Remembering

At Holy Trinity Parish in St. Ann, Daniel Diaz sat in the cafeteria just past a poster of Blessed Romero. “It is a very great joy,” he said of the upcoming canonization.

Diaz, who lived in a rural area of El Salvador, was about 17 when Blessed Romero was killed. He remembers listening to his homily on Palm Sunday on an old radio. He also remembers the false accusations and snipers shooting at people. “All of us living in rural areas were oppressed by the government,” he said.

In that time, just to say the words “liberation” or “oppressed” could bring death, Diaz said. Blessed Romero, he said, is “the saint of the oppressed and the poorest people.”

Another Holy Trinity parishioner, Lorena Contreras was 13 years old and lived in San Salvador at the time of the assassination. Blessed Romero “fought for the people even at the cost of his own life,” she said.

With his canonization, Contreras said, “all the blood shed in the country by the people will not be shed in vain.”

She said she had two uncles who were part of a labor union — one was killed and another beaten so bad that he died from his injuries after his release was arranged by Blessed Romero. Her family kept moving and tried to avoid people from either side in the conflict. She tells of a friend and her friend’s father, who went to get wood. While they were away, the other eight members of their household were slain. She also tells of people stacked one on top of each other and burned.

The people of St. Louis now have an intercessor with the extensive violence here, she said. His intercession also is needed in El Salvador where, after the civil war, so many young people were left without parents that there was a rise of gangs and related violence, Contreras added.

Norma Cruz, another Holy Trinity parishioner, said that the people of El Salvador already recognized Blessed Romero’s saintly qualities at the time of his martyrdom. “He offered his blood for the peace of his country,” she said. “We have all become enriched.”


>> Events in St. Louis

On Sunday, Oct. 14, Blessed Oscar Romero will be canonized as a saint in Rome. In St. Louis, leading up to that day, a celebration of the canonization, “Walking in Hope,” is planned starting Oct. 7 and culminating the same day as his canonization.

The highlight will be on, Oct. 14, with midnight fellowship and 3 a.m. live streaming of the canonization Mass at the Eckelkamp Center for Campus Ministry on the Saint Louis University campus. That’s followed at 12:30 p.m. with prayer and reflection service at the Saint Louis University Clocktower at West Pine Mall and Spring Avenue followed by a pilgrimage to the Cathedral Basilica of St. Louis for a Mass celebrated by Auxiliary Bishop Mark S. Rivituso and homily by Jesuit Father Tim McMahon. A reception will be held following Mass.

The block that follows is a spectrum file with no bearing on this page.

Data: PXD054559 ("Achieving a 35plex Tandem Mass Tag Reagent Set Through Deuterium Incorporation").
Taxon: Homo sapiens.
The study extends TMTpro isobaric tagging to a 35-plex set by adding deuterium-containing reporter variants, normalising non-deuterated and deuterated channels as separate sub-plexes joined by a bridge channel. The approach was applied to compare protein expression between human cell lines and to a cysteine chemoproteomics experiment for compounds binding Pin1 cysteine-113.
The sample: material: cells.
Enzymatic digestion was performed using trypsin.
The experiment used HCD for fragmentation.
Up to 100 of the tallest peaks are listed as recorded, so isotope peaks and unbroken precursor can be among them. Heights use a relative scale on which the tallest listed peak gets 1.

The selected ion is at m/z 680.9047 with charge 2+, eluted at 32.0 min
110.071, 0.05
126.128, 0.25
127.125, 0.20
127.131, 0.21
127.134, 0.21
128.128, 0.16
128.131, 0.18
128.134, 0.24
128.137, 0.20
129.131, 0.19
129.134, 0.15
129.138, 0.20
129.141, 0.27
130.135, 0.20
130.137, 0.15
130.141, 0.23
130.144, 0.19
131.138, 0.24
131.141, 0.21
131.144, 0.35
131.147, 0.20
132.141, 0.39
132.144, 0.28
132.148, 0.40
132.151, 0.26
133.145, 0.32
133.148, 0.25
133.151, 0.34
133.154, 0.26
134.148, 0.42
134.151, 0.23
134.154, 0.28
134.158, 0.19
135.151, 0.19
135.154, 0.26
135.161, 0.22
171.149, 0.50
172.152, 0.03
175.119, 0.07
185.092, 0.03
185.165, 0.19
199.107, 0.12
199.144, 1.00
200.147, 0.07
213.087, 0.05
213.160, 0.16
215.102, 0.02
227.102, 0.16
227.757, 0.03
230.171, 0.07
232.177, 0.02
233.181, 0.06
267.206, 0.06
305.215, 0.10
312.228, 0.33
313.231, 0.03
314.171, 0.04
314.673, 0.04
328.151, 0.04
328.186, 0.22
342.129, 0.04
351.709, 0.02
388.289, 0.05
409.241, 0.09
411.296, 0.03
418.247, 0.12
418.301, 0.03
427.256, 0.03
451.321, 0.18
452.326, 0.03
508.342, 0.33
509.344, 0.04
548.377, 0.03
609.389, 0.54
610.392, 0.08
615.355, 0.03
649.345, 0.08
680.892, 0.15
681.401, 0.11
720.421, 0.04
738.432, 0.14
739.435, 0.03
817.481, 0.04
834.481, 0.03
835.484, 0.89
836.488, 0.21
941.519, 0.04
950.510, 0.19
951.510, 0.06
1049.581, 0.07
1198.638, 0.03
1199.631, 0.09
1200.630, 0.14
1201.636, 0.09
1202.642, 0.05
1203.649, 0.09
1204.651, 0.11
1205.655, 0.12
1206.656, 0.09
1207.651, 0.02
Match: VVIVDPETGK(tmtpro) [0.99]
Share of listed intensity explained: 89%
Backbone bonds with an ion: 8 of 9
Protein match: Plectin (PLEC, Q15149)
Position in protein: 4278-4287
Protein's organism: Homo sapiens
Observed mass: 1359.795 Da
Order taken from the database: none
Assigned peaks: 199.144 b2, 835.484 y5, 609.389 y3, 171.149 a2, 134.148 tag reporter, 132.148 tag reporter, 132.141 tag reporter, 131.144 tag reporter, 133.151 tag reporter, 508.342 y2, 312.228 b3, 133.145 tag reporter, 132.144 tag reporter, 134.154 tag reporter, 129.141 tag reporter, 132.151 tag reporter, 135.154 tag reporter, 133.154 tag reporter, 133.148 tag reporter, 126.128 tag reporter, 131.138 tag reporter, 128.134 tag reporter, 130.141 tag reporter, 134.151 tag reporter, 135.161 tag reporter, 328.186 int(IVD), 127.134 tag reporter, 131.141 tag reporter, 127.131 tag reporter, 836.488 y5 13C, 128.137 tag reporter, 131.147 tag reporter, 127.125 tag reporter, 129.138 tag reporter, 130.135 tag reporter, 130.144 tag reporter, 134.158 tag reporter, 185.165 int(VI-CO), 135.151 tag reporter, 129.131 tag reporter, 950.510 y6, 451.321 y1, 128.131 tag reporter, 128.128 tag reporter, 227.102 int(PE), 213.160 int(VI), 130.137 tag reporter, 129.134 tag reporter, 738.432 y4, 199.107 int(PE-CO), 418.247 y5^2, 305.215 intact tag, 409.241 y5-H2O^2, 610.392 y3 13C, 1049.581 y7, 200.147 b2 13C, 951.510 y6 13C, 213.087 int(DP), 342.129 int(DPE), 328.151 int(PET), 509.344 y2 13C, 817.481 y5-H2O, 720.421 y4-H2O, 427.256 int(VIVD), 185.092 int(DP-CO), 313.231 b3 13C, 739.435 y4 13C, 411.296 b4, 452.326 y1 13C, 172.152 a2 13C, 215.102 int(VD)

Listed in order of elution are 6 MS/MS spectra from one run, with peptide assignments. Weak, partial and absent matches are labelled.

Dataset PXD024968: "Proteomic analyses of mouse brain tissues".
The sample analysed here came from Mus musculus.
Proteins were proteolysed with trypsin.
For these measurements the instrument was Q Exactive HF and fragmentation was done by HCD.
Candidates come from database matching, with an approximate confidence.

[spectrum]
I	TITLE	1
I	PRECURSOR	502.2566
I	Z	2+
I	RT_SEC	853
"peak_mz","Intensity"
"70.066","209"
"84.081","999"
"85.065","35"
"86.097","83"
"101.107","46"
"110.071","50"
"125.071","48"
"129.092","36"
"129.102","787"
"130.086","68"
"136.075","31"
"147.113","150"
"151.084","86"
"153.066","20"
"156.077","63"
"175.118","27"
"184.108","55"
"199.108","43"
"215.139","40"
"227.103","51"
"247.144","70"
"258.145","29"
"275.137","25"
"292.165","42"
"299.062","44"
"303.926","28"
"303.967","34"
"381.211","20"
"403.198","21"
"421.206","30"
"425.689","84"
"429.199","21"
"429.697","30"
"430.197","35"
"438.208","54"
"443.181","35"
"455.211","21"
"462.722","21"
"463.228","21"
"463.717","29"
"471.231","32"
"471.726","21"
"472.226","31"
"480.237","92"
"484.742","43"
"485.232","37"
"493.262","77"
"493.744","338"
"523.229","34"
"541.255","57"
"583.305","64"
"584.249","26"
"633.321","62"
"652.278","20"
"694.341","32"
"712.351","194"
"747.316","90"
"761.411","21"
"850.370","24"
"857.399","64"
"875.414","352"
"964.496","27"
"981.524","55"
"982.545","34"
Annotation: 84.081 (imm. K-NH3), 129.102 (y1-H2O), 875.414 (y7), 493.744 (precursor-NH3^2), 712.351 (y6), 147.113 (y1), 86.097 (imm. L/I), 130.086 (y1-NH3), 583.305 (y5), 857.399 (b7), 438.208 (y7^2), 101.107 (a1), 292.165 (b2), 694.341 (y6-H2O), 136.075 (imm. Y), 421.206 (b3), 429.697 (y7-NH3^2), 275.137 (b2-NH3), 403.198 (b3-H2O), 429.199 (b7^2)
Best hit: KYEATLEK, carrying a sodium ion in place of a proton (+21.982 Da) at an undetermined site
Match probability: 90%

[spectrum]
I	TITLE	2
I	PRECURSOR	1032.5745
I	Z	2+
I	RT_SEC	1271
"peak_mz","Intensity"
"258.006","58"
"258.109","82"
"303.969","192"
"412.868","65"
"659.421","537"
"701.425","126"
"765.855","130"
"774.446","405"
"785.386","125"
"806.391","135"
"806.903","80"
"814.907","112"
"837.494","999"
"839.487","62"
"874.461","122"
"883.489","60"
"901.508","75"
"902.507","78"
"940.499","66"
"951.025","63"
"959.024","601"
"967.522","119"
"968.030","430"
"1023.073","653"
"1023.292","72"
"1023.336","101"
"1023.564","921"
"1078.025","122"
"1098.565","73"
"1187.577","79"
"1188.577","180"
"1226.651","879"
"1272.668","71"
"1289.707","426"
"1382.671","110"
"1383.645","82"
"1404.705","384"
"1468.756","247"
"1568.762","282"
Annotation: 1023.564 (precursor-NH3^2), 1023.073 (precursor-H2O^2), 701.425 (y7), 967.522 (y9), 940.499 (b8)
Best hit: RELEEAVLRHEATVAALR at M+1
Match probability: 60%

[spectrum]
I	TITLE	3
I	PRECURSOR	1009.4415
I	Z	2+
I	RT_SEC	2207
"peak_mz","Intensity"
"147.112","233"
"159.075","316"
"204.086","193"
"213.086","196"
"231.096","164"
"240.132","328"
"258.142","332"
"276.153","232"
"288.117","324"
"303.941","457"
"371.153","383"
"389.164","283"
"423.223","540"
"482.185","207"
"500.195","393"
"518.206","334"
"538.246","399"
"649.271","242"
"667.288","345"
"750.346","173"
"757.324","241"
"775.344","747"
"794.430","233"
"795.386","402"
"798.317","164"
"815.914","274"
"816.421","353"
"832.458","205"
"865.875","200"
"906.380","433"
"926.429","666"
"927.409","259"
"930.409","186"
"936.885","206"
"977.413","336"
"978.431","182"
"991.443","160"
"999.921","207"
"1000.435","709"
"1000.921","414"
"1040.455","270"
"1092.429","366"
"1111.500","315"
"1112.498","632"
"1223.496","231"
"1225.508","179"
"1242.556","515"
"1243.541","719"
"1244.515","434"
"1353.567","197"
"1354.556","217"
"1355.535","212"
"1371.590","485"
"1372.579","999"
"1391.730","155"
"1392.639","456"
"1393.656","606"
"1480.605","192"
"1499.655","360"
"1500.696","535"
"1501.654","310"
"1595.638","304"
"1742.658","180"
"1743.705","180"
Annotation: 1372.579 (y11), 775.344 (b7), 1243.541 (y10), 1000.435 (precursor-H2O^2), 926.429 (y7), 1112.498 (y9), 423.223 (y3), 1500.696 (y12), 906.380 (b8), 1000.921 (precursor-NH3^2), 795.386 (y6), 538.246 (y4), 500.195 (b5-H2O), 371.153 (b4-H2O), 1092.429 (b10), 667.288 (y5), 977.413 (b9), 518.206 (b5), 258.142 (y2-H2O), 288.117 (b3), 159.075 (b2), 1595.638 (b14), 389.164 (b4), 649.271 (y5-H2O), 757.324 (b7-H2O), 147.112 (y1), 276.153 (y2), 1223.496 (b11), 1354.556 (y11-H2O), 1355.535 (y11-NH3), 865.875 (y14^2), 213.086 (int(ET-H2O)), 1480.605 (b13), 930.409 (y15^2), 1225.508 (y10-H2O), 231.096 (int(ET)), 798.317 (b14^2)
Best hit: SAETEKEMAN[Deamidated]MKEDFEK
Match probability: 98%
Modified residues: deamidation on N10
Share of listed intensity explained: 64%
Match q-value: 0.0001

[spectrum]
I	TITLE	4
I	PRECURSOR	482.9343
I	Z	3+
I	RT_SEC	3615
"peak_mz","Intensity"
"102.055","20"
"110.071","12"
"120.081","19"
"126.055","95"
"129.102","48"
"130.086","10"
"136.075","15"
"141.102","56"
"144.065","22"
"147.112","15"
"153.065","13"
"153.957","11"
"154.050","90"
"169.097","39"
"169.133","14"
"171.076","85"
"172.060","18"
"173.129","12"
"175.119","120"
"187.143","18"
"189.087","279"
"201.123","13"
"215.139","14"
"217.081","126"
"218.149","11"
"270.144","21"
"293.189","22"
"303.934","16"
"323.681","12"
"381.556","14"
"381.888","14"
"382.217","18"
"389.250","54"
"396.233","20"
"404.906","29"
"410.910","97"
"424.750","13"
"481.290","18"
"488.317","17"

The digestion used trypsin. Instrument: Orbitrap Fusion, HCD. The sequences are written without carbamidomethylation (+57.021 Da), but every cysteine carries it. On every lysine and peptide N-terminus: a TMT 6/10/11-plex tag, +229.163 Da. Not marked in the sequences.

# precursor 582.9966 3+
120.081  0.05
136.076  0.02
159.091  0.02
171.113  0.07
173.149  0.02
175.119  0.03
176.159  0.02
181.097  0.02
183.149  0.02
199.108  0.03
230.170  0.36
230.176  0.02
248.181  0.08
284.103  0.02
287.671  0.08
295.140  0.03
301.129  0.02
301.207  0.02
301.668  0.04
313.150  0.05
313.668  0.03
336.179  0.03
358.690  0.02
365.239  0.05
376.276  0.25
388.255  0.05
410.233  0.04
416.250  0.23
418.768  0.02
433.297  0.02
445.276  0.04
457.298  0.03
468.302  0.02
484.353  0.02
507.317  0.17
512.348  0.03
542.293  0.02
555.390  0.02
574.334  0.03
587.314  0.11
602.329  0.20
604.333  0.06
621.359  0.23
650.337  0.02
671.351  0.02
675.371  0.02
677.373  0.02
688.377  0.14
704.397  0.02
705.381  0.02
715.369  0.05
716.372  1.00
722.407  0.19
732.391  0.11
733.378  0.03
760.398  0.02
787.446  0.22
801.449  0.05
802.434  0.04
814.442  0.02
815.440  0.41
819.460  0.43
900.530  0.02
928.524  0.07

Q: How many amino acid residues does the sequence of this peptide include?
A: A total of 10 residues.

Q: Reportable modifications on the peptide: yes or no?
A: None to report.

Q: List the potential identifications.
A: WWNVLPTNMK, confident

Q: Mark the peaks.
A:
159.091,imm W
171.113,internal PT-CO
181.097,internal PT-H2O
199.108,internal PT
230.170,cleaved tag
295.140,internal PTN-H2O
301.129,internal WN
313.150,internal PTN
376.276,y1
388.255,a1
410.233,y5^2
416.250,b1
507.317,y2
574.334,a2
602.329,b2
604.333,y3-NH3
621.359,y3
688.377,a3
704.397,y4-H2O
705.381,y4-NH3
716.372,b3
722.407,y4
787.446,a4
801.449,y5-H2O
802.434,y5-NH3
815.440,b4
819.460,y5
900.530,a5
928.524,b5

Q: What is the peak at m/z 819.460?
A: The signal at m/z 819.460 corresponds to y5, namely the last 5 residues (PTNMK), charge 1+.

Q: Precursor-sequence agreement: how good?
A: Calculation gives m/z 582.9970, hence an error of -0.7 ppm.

The week’s events begin Sunday, Oct. 7, from 9:15-10:15 a.m., with a talk on “Oscar Romero: Archbishop with an Attitude” by Father McMahon, at St. Francis Xavier College Parish in the ballroom below the church, 3628 Lindell Blvd.

Several academic and public lectures are being held during the week. A community forum at 7 p.m. Wednesday, Oct. 10, on “A Catholic Response to an Unjust Immigration Policy: What Romero’s Legacy Teaches Us,” will be held at the Cardinal Rigali Center, 20 Archbishop May Drive in Shrewsbury.

On Thursday, Oct. 11, at 5:30 p.m., a free documentary screening will be held of “Monseñor: The Last Journey of Oscar Romero,” at the Moolah Theatre, 3821 Lindell Blvd., with a discussion to follow.

“Stations of the Cross — The Journey of the Salvadoran People, Mirrored in the Way of the Cross” will take place at noon Friday, Oct. 12, at the Saint Louis University Clocktower at West Pine Mall and Spring Avenue; at 7 p.m. is “Stations of the Cross — Romero’s Meditations for Today’s Families” (music by Adam Bitter) at Our Lady of Guadalupe Church, 1115 S. Florissant Road in Ferguson.

A celebration of the 25th anniversary of Our Lady of Guadalupe Church becoming bilingual and a celebration of Blessed Oscar Romero will be at 5 p.m. Mass Saturday, Oct. 13, at the parish church, 1115 S. Florissant Road in Ferguson.

An art display inspired by Blessed Romero will be at the Museum of Contemporary Religious Art at SLU, 11 a.m. - 4 p.m. Tuesday - Sunday.

For the full list of events, visit www.romerostl2018.squarespace.com/